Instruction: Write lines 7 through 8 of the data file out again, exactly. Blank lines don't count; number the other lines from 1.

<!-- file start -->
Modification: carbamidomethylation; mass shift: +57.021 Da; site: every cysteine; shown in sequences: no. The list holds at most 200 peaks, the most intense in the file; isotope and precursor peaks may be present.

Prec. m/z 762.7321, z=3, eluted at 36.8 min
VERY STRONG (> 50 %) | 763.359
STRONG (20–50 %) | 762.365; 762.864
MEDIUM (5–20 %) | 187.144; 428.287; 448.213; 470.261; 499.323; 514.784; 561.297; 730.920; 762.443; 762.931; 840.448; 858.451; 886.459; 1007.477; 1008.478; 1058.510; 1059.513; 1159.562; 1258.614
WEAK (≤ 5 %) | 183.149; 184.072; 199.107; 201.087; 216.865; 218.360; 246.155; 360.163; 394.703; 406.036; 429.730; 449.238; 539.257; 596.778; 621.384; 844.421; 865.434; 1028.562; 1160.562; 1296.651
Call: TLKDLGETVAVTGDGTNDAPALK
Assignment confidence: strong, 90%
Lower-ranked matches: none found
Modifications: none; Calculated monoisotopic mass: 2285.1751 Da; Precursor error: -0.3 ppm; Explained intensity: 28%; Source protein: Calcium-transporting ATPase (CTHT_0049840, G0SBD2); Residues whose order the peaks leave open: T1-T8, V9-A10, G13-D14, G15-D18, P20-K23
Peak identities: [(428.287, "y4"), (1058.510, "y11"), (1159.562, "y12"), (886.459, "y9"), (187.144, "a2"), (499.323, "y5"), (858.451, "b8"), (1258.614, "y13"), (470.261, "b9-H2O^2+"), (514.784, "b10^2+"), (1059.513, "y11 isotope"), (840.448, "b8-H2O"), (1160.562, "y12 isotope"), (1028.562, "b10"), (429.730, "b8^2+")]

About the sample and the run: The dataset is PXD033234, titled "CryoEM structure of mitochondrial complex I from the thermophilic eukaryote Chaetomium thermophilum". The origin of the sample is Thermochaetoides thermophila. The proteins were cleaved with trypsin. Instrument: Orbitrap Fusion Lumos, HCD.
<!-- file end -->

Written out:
Call: TLKDLGETVAVTGDGTNDAPALK
Assignment confidence: strong, 90%